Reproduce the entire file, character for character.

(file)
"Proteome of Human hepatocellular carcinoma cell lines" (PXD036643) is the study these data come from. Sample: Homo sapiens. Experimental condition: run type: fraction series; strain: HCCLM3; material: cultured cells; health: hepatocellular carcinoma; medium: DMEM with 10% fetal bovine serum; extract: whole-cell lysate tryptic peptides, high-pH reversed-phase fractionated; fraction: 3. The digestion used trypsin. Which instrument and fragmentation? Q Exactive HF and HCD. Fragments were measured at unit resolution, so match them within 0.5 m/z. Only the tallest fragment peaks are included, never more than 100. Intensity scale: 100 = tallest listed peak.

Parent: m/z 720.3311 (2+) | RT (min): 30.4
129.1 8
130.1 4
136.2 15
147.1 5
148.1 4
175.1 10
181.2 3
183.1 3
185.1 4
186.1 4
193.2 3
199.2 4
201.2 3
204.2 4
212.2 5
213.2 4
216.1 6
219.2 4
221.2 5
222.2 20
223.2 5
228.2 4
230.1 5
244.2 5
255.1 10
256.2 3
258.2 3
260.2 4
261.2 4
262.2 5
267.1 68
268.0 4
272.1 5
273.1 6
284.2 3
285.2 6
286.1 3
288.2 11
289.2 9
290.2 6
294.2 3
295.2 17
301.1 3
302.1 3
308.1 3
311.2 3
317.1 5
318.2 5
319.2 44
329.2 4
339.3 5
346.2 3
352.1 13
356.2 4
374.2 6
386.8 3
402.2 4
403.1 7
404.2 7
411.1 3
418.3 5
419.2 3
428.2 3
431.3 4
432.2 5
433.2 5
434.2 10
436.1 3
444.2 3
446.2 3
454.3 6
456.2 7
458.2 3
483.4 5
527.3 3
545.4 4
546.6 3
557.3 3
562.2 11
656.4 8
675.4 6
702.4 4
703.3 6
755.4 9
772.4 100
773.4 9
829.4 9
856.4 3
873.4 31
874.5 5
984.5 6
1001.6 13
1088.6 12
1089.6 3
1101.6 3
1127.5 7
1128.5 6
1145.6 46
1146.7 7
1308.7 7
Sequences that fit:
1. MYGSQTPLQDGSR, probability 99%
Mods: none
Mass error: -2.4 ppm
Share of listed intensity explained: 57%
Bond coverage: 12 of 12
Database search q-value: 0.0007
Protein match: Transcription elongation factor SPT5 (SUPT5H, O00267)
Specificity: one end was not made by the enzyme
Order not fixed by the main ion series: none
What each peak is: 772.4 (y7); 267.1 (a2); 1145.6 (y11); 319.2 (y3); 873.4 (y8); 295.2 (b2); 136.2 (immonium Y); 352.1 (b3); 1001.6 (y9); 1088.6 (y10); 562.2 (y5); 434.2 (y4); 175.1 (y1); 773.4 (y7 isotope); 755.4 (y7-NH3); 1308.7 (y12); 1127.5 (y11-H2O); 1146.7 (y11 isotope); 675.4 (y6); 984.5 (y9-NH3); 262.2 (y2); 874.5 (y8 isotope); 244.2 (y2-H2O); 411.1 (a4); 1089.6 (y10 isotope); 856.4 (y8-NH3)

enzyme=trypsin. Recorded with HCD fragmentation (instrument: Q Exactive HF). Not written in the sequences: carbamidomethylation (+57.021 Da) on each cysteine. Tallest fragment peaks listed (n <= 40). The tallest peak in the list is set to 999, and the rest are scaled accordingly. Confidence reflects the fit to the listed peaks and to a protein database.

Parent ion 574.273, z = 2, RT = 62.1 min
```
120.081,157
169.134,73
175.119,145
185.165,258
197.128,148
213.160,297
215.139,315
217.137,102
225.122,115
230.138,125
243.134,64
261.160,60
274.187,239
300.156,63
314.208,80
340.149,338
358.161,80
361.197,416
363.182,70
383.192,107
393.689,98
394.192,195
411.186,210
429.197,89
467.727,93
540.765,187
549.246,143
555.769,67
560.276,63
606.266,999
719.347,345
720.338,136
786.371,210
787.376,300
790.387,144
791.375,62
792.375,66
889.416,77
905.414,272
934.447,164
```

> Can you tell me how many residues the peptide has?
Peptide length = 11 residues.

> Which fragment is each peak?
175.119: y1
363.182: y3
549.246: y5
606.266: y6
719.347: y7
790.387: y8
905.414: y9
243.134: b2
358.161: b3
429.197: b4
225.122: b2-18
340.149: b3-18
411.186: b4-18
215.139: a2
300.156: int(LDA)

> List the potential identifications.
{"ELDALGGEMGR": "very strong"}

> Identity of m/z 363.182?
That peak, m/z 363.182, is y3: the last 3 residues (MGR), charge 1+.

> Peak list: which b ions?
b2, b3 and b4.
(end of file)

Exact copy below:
"Proteome of Human hepatocellular carcinoma cell lines" (PXD036643) is the study these data come from. Sample: Homo sapiens. Experimental condition: run type: fraction series; strain: HCCLM3; material: cultured cells; health: hepatocellular carcinoma; medium: DMEM with 10% fetal bovine serum; extract: whole-cell lysate tryptic peptides, high-pH reversed-phase fractionated; fraction: 3. The digestion used trypsin. Which instrument and fragmentation? Q Exactive HF and HCD. Fragments were measured at unit resolution, so match them within 0.5 m/z. Only the tallest fragment peaks are included, never more than 100. Intensity scale: 100 = tallest listed peak.

Parent: m/z 720.3311 (2+) | RT (min): 30.4
129.1 8
130.1 4
136.2 15
147.1 5
148.1 4
175.1 10
181.2 3
183.1 3
185.1 4
186.1 4
193.2 3
199.2 4
201.2 3
204.2 4
212.2 5
213.2 4
216.1 6
219.2 4
221.2 5
222.2 20
223.2 5
228.2 4
230.1 5
244.2 5
255.1 10
256.2 3
258.2 3
260.2 4
261.2 4
262.2 5
267.1 68
268.0 4
272.1 5
273.1 6
284.2 3
285.2 6
286.1 3
288.2 11
289.2 9
290.2 6
294.2 3
295.2 17
301.1 3
302.1 3
308.1 3
311.2 3
317.1 5
318.2 5
319.2 44
329.2 4
339.3 5
346.2 3
352.1 13
356.2 4
374.2 6
386.8 3
402.2 4
403.1 7
404.2 7
411.1 3
418.3 5
419.2 3
428.2 3
431.3 4
432.2 5
433.2 5
434.2 10
436.1 3
444.2 3
446.2 3
454.3 6
456.2 7
458.2 3
483.4 5
527.3 3
545.4 4
546.6 3
557.3 3
562.2 11
656.4 8
675.4 6
702.4 4
703.3 6
755.4 9
772.4 100
773.4 9
829.4 9
856.4 3
873.4 31
874.5 5
984.5 6
1001.6 13
1088.6 12
1089.6 3
1101.6 3
1127.5 7
1128.5 6
1145.6 46
1146.7 7
1308.7 7
Sequences that fit:
1. MYGSQTPLQDGSR, probability 99%
Mods: none
Mass error: -2.4 ppm
Share of listed intensity explained: 57%
Bond coverage: 12 of 12
Database search q-value: 0.0007
Protein match: Transcription elongation factor SPT5 (SUPT5H, O00267)
Specificity: one end was not made by the enzyme
Order not fixed by the main ion series: none
What each peak is: 772.4 (y7); 267.1 (a2); 1145.6 (y11); 319.2 (y3); 873.4 (y8); 295.2 (b2); 136.2 (immonium Y); 352.1 (b3); 1001.6 (y9); 1088.6 (y10); 562.2 (y5); 434.2 (y4); 175.1 (y1); 773.4 (y7 isotope); 755.4 (y7-NH3); 1308.7 (y12); 1127.5 (y11-H2O); 1146.7 (y11 isotope); 675.4 (y6); 984.5 (y9-NH3); 262.2 (y2); 874.5 (y8 isotope); 244.2 (y2-H2O); 411.1 (a4); 1089.6 (y10 isotope); 856.4 (y8-NH3)

enzyme=trypsin. Recorded with HCD fragmentation (instrument: Q Exactive HF). Not written in the sequences: carbamidomethylation (+57.021 Da) on each cysteine. Tallest fragment peaks listed (n <= 40). The tallest peak in the list is set to 999, and the rest are scaled accordingly. Confidence reflects the fit to the listed peaks and to a protein database.

Parent ion 574.273, z = 2, RT = 62.1 min
```
120.081,157
169.134,73
175.119,145
185.165,258
197.128,148
213.160,297
215.139,315
217.137,102
225.122,115
230.138,125
243.134,64
261.160,60
274.187,239
300.156,63
314.208,80
340.149,338
358.161,80
361.197,416
363.182,70
383.192,107
393.689,98
394.192,195
411.186,210
429.197,89
467.727,93
540.765,187
549.246,143
555.769,67
560.276,63
606.266,999
719.347,345
720.338,136
786.371,210
787.376,300
790.387,144
791.375,62
792.375,66
889.416,77
905.414,272
934.447,164
```

> Can you tell me how many residues the peptide has?
Peptide length = 11 residues.

> Which fragment is each peak?
175.119: y1
363.182: y3
549.246: y5
606.266: y6
719.347: y7
790.387: y8
905.414: y9
243.134: b2
358.161: b3
429.197: b4
225.122: b2-18
340.149: b3-18
411.186: b4-18
215.139: a2
300.156: int(LDA)

> List the potential identifications.
{"ELDALGGEMGR": "very strong"}

> Identity of m/z 363.182?
That peak, m/z 363.182, is y3: the last 3 residues (MGR), charge 1+.

> Peak list: which b ions?
b2, b3 and b4.